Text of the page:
News | Science Selection August 2008 | Volume 116 | Issue 8
Alternative Mechanism for PFOA?: Trout Studies Shed Light on Liver Effects
Citation: Hood E. 2008. Alternative Mechanism for PFOA? Trout Studies Shed Light on Liver Effects. Environ Health Perspect 116:A351; http://dx.doi.org/10.1289/ehp.116-a351b
Published: 1 August 2008
Perfluorooctanoic acid (PFOA), used to make a class of industrial chemicals that are widely used in products such as textile coatings and flame retardants, is known to be a potent hepatocarcinogen in rodents. Until now the only mechanism of action for PFOA identified in rodent studies has been peroxisome proliferation, a well-characterized form of oxidative stress. Humans are reportedly insensitive to peroxisome proliferation; however, concerns remain that PFOA may cause adverse effects in people as well as in laboratory animals. Using rainbow trout as a model for chemically induced liver cancer in humans, a team of researchers suggest a new mechanism for the carcinogenicity of PFOA that does not involve peroxisome proliferation [EHP 116:1047–1055; Tilton et al.].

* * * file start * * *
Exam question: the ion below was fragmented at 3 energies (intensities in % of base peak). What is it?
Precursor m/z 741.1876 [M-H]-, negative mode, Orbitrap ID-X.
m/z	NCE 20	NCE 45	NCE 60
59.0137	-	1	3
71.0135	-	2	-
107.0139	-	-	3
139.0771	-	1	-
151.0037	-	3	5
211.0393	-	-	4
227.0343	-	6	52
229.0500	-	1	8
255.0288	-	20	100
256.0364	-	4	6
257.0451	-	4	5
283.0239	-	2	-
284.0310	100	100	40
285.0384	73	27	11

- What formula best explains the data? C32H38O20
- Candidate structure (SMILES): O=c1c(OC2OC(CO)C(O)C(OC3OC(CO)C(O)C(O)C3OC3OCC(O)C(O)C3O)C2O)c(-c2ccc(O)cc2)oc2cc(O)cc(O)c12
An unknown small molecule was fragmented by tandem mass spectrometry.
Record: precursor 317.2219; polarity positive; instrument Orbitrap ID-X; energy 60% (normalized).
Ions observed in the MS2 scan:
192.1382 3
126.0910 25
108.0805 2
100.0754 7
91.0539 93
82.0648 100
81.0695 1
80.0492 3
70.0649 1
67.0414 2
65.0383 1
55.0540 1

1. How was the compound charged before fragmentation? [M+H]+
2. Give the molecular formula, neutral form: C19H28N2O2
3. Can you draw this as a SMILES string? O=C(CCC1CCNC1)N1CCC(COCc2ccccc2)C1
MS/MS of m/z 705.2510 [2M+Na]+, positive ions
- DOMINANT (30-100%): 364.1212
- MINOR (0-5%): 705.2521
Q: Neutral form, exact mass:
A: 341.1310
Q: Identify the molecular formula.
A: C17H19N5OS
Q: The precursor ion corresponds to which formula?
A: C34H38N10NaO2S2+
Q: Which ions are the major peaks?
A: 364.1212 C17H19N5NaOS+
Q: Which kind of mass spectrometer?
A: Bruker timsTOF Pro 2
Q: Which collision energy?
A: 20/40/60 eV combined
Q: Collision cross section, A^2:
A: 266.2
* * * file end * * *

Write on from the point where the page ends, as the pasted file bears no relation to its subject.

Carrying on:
The investigators compared the hepatocarcinogenic potential of PFOA against the structurally diverse peroxisome proliferators cloribrate (CLOF) and dehydroepiandrosterone (DHEA), identifying mechanisms of carcinogenesis from hepatic gene expression profiles phenotypically anchored to tumor outcome. Trout were fed PFOA in the diet for 30 weeks for tumor analysis. The investigators subsequently examined gene expression by cDNA array in animals fed PFOA, DHEA, CHOF, or 17β-estradiol (E2; a known tumor promoter) in the diet for 14 days.
The study showed that PFOA and DHEA treatments significantly increased liver tumor incidence and multiplicity; CLOF showed no effect. However, carcinogenesis was independent of peroxisome proliferation as measured by the lack of peroxisomal β-oxidation and catalase activity. On the contrary, both PFOA and DHEA resulted in estrogenic gene signatures closely resembling that of E2. CLOF, however, regulated no genes in common with E2.
Although the current study did not identify a threshold for the estrogenic effect of PFOA, the results indicate that PFOA is weakly estrogenic in trout and that its association with trout liver cancer may be related to disruptions in estrogenic signaling. More studies are needed to assess the potential for PFOA-mediated carcinogenesis in other species that are insensitive to peroxisome proliferation. Considering the mechanism identified in this study, the consequences of hormone-related effects by PFOA should be evaluated in other tissues, models, and sensitive life stages.
If you’re attending the American Public Health Association (APHA) 2016 Annual Meeting and Expo in Denver (October 30–November 2), stop by the NIEHS booth (#1214) in the Exhibition Hall. Children’s Health Editor Martha M. Dimes will be available to discuss EHP submissions, Children’s Health topics, and more.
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